I think the strike is biased towards women who can afford to take a day off of work without pay. My mother was the primary breadwinner in our household growing up and often picked up extra night shifts to make ends meet. Ten years ago, taking a day off of work to strike would not have been option for her with two young children.
As a scientist, my schedule is often dictated by the lab and field work I have to do. My absence would prevent me from participating in monitoring changes in seawater chemistry, and detract from our ability to measure how climate change is impacting our oceans. Thus, I am choosing to contribute to that work while supporting the strike in other ways. For example, my partner and I made contributions to Black Girls Code and Code.org in anticipation of my decision not to strike today. And, on behalf of 500 Women Scientists, I will be hosting a “Pint Night” this evening with several other Northern California scientists that support women both inside and outside of science.
Veronica Wells, 36, Special Assistant to the President at Wilberforce University
To me, the women’s strike mean that millions of women will have their voice heard. In a past job, I had felt like because I am a woman I can’t speak how I feel based on my gender. I worked in a position in the past where women who stood up for what they believe were either demoted or fired.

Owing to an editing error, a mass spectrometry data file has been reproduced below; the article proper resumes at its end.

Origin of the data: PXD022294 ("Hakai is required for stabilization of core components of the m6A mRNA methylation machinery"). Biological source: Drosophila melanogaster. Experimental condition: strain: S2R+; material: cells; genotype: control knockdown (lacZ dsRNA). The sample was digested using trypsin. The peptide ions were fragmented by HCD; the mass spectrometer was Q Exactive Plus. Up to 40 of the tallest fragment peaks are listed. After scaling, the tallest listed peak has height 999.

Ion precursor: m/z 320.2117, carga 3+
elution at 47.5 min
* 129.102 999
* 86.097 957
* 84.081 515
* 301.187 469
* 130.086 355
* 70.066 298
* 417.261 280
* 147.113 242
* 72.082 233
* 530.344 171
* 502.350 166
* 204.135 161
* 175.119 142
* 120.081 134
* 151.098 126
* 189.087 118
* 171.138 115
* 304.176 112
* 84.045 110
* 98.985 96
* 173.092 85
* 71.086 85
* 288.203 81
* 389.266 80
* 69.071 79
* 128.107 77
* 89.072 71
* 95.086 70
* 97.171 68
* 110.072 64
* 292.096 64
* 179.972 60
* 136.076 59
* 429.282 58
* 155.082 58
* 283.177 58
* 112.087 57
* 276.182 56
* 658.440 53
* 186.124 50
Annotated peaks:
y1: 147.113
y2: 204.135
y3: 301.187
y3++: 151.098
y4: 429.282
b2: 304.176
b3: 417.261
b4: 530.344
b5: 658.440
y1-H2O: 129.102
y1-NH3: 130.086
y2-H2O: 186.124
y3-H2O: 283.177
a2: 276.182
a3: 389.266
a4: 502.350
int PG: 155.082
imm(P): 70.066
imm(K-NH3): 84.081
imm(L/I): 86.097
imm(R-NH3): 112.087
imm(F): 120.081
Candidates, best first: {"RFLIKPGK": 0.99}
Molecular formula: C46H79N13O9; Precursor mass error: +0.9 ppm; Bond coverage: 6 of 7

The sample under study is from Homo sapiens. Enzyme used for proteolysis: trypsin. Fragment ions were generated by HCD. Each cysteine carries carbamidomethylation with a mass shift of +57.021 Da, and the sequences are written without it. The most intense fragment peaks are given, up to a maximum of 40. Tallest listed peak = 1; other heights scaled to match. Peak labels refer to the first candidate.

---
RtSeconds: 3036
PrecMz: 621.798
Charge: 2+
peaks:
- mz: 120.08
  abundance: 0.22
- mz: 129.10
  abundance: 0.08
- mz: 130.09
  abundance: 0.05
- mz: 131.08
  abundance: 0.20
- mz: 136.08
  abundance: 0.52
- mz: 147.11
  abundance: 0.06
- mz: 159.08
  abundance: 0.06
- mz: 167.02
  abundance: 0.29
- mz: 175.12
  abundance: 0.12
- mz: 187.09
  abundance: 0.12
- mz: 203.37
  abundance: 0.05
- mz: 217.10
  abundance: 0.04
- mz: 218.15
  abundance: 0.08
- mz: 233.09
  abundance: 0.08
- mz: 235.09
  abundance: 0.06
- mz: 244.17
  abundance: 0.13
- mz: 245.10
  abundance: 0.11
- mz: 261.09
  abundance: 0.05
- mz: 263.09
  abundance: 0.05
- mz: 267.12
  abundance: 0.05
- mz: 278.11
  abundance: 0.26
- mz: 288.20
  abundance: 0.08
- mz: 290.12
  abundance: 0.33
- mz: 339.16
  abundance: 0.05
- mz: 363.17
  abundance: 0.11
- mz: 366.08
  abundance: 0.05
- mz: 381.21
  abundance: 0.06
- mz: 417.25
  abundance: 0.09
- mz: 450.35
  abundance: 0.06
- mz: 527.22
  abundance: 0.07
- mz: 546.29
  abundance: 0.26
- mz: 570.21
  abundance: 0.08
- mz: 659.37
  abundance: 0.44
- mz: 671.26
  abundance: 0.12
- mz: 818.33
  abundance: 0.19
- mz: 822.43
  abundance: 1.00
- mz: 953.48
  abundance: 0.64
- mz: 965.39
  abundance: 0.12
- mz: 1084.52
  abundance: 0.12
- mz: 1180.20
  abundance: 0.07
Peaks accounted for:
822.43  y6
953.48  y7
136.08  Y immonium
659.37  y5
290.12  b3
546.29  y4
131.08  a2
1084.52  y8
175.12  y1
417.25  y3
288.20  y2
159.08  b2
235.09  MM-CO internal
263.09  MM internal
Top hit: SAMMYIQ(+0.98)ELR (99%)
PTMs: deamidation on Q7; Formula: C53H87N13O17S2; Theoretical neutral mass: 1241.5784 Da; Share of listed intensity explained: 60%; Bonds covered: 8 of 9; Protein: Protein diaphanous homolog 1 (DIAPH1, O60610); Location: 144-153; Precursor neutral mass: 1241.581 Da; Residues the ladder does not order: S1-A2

Unfortunately, [with] my position I am currently in, I have an important deadline and being out one day would set me back on what I have been working on. With me recently finding out about this movement, I was not able to prepare. But I have participated by wearing red, asking my colleagues to wear red and not shopping in stores or online on this day, which is definitely a hard task.
Jane*, 30, works in the communications office at a community college
The strike has me thinking a lot about our history—the women who organized the Iceland strike in 1975, the suffragettes who faced imprisonment and force-feeding in the UK in the early 1900s. There’s a lot of power and pain behind us.
[I couldn’t participate because] the timing didn’t work. I’m just coming back from about a week and a half off to deal with a very unexpected family loss, plus the end of a round of exhausting fertility treatments. My department is chasing a big deadline, and there’s a lot I need to get done. Even if I’d taken today off, I think I’d end up working from home so I don’t fall farther behind. I feel like it’s important to say my employer is very supportive of causes like this and of me taking time off in general; coming in to work today was my call.
*Jane’s name has been changed at her request because she was concerned about personal medical details being made public
Anne, 29, Case manager and therapist at a psychiatric clinic and hospital